By Raymond Zhou (China Daily)
Updated: 2010-02-09 08:19
Streams flow through every old town in Zhejiang and Jiangsu provinces, determining the pulse of local life and making it look like a watercolor painted with a Chinese brush. [Photo/Song Jianhao]
Raymond Zhou takes you on a tour of his typical 'south of the Yangtze' home-town of mulberry trees and paddy fields
While I was growing up, it never occurred to me that my hometown would someday be a source of endless fascination. One's hometown is something you take for granted until you set foot on a journey that will never take you home again - except for an occasional visit.
I grew up in a typical "Jiangnan" small town. "Jiangnan" means, literally, south of the Yangtze River, but in the purest sense of the word it refers to a swath of land in southern Jiangsu and northern Zhejiang provinces. It is bracketed by Suzhou and Hangzhou, the proverbial twin paradises on Earth.
The Grand Canal flows through it, forking into numerous branches and rivulets. Every town has at least one tributary. The one in Lianshi, my hometown, runs right off the canal, but nobody has bothered to give it a name. Instead, each section or bend is known by the bridge over it.
When I was a kid, dozens of boys would swim from one bridge pier to another. That may sound like fun. But if you knew the river also functioned as a kitchen sink and sewage for the town's 3,000 people, you might think twice before dipping your toes in the water.
By the time I was in high school, the river had turned so dirty few would go near it. In my memory, there was only one dredging effort. The last time I paddled in that river, I could wade through to the other side, but could not see inches from the surface.
Lianshi was essentially one street. I once timed it, walking from the west end to the east, where my high school sits. It took seven minutes. The street used to be paved with stone slabs, but much of it gave way to asphalt during my teenage years, along with most of the tile-roof houses.
I always envied those who lived on the riverside. They could fetch water with a pail right from their bedroom and keep the wooden floors so clean we could just lie on the floor to keep cool in the summer. And I was even more envious of those who lived on the boats; they could do their cooking on the stern. Little did I realize that these families were the poorest, somewhat like the gypsies of "Jiangnan", whose livelihood depended on the peripatetic and fast-vanishing trade of fishing.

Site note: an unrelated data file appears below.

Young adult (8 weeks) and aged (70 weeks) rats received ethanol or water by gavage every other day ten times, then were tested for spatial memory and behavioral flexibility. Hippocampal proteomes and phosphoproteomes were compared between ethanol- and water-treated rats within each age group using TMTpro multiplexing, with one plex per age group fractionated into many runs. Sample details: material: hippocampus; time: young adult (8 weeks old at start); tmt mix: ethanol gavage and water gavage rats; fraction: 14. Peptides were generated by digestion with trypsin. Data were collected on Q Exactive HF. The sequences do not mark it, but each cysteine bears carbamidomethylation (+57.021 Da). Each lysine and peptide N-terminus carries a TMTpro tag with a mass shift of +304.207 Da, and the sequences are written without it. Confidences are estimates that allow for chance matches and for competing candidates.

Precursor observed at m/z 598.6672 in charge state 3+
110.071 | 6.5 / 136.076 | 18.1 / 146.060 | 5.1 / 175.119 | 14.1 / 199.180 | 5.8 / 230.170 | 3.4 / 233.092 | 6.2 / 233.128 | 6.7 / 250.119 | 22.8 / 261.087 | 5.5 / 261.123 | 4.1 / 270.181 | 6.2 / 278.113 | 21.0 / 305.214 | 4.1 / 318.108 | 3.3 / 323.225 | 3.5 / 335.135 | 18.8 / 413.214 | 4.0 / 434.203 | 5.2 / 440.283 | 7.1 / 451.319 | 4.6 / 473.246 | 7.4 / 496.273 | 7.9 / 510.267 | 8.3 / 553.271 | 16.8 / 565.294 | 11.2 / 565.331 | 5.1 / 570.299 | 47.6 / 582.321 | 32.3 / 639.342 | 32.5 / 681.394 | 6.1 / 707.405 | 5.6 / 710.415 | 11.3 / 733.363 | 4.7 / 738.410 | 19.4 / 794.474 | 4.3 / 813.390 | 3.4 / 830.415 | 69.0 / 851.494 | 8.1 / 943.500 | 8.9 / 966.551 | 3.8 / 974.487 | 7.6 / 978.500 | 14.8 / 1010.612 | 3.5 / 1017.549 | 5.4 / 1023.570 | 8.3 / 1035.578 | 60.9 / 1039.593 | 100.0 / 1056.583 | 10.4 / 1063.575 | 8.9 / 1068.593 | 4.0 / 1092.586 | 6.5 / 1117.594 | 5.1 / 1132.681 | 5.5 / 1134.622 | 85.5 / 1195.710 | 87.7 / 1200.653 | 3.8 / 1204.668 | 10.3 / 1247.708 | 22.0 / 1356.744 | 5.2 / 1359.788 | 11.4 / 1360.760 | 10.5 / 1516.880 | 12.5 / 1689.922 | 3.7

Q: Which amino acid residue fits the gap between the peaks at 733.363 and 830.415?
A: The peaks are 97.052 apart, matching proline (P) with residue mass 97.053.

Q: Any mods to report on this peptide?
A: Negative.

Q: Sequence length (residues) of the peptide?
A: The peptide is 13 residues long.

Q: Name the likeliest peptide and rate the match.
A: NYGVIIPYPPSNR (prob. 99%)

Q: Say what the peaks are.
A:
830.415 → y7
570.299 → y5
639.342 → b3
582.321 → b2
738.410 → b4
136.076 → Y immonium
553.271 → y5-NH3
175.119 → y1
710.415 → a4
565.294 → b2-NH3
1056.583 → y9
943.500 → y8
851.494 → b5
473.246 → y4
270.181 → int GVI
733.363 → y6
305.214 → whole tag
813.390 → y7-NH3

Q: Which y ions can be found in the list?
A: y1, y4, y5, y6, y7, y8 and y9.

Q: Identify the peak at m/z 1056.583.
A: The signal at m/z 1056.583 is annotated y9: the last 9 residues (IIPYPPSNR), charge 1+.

Jiangnan is known for its prosperity, but only two crops are grown in this fertile land. One is shuidao, or rice. The summer harvest season used to be so hectic that townsfolk would help out the farmers. I helped with the planting and harvesting of rice while barely a teenager. The most terrible thing was having to deal with the leeches. Now, when I look back, this back-breaking work is something only an able-bodied youth can handle.
On dry land, we grew mostly mulberry trees. Mulberry fruits are small and crimson. Kids would go and pluck them. I don't remember people selling them; I guess there was little money in that. The really valuable part is the leaves, which are food for silk worms. Almost every two months, there would be a harvest and every household in rural areas would turn every conceivable space into a breeding ground for silk worms. I had to walk on a wooden plank to cross the living room.
Silk worms are voracious. A layer of leaves can disappear in minutes, leaving only the veins. The worms always seemed to make cocoons at night. When I woke up, they were gone; the adults would say they "have climbed up the mountain", referring to the "straw shaft" where worms eventually transform into cocoons. I would ask stupid questions, and the grown-ups would tell me a beautiful lie: "They flew away and turned into the clothes you wear."
It was not exactly a lie. It is ultimately turned into silk, which is the most enchanting fabric I know. It embodies the qualities of the place and the people - quietly refined and elegantly restrained. People from Jiangnan are not good at marketing or public speaking. They tend to be self-effacing and are endowed with a sense of modesty that goes against the current trend. But the place has produced a plethora of writers and entrepreneurs.
The colors in Jiangnan are subdued. Bright red is rarely seen except in a bridal gown. Jiangnan is like a watercolor painted with a Chinese brush. It does not mean to jump at you, nor does it aim to engulf you. It just brushes by like a breeze.
When I was little, the farthest place my mother envisioned I would reach was Shanghai. You see, Jiangnan people tend to eschew grand ambitions. But once outside it, I realized that living in Jiangnan was, in a sense, like living on a wooden boat.
It was comfortable but I would never truly inhabit it.